A logo is not a brand

May 14, 2014

I cannot say that I was surprised when I recently read that JC Penney is slated to close 33 stores this year. This seems like the natural next step for a company that held a 2011 logo competition to decide the fate of its brand.

We’ve all heard their story: seeking an improvement in sales, instead of turning to a branding firm for research, strategy and design, JCPenney asked for input from the public (company employees, design firms and art schools). While this is a great way to get attention, it is not a smart way to run a company. There was no meaning behind the change, no consideration of the corporate brand’s core values, brand promise, positioning or personality attributes: the only thing that changed was the logo – but a logo is not the same as a brand – and the brand itself remained the same, which is why the 2011 logo failed.

A year later, JC Penney came to that realization and decided that they should do a brand refresh properly, and hired professionals. The logo released in 2012 was supposed to be representative of the company’s new mission statement: “Every initiative we pursue will be guided by our core value to treat customers as we would like to be treated – fair and square.” (You guessed it, the new logo included a square, left-over from 2011). This go-around had some potential because there was strategy behind the change. “Fair and Square deals” meant that instead of fantastic periodic sales, low prices would be permanent… or at least month-long. But this approach backfired – instead of gaining a slew of brand followers interested in low prices (think IKEA), shoppers equated the new, lower prices with a lower-quality product. Furthermore, the month-long value terminology was confusing and added to the brand abandonment. Turn to find out, people like the excitement of a sale.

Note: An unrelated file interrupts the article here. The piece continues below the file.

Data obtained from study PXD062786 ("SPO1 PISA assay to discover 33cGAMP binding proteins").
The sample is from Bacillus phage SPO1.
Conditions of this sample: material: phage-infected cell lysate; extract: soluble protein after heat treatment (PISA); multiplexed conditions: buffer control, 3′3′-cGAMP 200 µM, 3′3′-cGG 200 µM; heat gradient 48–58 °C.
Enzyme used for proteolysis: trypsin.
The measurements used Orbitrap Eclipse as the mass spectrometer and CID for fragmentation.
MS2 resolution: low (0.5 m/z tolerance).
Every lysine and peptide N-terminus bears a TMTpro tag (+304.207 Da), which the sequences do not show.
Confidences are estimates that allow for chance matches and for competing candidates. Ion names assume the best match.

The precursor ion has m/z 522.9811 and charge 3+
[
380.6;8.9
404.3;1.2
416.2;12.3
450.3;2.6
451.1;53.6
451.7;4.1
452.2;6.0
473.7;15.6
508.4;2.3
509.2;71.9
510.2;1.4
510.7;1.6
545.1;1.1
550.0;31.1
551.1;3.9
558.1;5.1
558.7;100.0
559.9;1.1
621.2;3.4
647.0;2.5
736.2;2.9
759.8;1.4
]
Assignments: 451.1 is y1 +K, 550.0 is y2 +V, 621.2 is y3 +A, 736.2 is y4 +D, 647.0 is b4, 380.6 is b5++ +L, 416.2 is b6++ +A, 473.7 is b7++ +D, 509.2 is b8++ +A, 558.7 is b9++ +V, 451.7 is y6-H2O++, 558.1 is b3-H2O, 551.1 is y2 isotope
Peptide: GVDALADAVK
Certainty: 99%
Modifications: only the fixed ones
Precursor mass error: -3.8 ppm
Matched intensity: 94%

Needless to say, in 2013 JCPenney reverted back to the pre-2011 logo in an attempt to gain its old clientele back. Now, year 2014, it seems the turn-around has not happened quickly enough to save the stores from closing. CoreBrand’s CEO, Jim Gregory, estimates that it takes four years for a brand to fully recover. Do you think JCPenney has that kind of time, or are their days numbered?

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